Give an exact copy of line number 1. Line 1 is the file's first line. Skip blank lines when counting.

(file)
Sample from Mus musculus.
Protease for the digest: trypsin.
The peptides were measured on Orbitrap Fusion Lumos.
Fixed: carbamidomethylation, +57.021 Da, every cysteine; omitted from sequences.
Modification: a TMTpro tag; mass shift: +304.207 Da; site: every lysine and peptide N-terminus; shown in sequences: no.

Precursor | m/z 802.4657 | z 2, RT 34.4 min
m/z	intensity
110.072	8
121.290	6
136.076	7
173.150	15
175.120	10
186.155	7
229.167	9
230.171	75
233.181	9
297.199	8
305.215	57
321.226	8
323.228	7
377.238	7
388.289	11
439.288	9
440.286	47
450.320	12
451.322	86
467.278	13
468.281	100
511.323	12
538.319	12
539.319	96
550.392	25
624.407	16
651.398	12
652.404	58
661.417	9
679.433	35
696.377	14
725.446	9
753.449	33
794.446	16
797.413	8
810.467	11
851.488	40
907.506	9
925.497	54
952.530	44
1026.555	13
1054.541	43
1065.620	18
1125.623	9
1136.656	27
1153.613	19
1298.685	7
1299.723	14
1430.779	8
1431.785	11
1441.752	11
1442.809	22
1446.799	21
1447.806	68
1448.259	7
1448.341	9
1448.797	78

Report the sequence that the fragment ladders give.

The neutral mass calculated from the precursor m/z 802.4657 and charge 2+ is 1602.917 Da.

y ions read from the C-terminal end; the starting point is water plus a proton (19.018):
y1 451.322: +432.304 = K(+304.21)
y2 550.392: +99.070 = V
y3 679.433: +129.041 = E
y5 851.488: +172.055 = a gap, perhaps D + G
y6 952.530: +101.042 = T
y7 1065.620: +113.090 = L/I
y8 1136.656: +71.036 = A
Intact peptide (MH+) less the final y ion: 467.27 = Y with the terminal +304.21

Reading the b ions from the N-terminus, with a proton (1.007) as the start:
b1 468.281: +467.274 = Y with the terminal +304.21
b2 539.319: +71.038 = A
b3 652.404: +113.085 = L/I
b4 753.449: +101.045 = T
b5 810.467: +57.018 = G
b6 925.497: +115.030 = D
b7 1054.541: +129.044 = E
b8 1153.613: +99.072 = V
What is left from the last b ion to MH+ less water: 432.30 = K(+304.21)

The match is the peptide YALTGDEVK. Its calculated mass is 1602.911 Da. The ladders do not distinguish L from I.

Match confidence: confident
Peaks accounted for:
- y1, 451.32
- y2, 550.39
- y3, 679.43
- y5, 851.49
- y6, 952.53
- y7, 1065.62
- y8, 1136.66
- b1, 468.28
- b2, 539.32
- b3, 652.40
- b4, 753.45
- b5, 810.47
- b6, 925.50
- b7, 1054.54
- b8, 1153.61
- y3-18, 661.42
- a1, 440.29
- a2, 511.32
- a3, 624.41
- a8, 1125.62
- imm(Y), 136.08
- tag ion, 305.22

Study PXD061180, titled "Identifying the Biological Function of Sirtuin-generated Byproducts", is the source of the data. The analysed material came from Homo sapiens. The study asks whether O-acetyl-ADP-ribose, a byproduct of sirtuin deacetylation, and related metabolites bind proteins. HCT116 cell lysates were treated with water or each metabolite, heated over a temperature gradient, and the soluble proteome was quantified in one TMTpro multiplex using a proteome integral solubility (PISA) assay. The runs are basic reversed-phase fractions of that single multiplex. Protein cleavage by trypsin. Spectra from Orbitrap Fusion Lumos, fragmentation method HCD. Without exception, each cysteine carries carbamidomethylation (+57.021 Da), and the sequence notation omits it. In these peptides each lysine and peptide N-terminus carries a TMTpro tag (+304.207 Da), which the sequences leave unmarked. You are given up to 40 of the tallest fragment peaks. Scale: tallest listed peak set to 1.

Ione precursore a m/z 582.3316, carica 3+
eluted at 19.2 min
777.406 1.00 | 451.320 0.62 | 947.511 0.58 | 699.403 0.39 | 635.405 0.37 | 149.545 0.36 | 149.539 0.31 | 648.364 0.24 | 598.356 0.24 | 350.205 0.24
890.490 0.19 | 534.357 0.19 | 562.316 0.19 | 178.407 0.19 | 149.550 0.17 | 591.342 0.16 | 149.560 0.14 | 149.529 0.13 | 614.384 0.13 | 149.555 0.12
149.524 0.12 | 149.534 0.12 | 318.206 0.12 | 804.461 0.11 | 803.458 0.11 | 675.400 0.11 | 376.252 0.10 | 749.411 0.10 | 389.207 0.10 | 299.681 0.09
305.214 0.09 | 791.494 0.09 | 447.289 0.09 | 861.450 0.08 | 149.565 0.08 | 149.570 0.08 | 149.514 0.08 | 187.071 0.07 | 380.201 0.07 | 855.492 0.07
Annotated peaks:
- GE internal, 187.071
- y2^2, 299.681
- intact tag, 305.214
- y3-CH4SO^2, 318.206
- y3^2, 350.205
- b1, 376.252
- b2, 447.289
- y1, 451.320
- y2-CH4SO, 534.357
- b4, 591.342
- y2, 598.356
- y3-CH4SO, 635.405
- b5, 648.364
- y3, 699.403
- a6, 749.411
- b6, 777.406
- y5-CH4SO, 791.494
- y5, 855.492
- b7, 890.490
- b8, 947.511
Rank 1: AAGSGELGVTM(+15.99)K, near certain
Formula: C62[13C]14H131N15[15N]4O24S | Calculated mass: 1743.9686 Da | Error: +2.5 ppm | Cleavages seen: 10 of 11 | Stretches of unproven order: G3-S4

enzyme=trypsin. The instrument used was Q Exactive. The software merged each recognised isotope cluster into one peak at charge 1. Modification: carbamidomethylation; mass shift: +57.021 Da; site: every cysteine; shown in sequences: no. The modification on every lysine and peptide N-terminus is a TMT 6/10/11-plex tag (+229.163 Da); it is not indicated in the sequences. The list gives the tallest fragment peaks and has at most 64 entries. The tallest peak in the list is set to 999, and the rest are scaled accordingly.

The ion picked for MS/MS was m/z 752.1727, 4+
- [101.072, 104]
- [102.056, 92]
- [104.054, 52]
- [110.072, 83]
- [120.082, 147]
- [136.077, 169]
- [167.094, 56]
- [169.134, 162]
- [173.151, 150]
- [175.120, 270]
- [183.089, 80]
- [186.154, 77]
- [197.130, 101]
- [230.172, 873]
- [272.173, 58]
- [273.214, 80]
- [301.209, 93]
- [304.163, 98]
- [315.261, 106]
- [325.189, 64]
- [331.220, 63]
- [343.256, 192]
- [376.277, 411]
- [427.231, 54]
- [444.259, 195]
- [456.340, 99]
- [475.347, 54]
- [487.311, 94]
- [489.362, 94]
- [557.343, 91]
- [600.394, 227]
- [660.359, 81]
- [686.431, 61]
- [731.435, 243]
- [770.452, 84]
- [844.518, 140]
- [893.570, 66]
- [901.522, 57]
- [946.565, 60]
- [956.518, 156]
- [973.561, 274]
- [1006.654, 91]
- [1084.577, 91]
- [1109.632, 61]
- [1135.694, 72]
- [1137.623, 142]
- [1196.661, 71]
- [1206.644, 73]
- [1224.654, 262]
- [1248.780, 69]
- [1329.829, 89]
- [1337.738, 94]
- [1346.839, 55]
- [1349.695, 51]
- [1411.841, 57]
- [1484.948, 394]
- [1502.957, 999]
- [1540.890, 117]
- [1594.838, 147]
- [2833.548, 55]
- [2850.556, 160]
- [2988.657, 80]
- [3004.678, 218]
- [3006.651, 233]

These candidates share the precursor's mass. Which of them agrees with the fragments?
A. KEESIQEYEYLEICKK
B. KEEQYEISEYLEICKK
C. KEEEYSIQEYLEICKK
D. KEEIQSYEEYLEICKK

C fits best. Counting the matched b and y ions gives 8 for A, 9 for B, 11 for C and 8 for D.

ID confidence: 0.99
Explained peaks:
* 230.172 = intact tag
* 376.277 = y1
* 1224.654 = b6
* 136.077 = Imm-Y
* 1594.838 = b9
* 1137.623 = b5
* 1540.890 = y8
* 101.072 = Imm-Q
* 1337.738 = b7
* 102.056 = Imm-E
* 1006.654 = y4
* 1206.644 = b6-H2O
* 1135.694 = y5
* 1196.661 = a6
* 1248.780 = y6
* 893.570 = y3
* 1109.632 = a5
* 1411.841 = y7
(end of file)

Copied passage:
Sample from Mus musculus.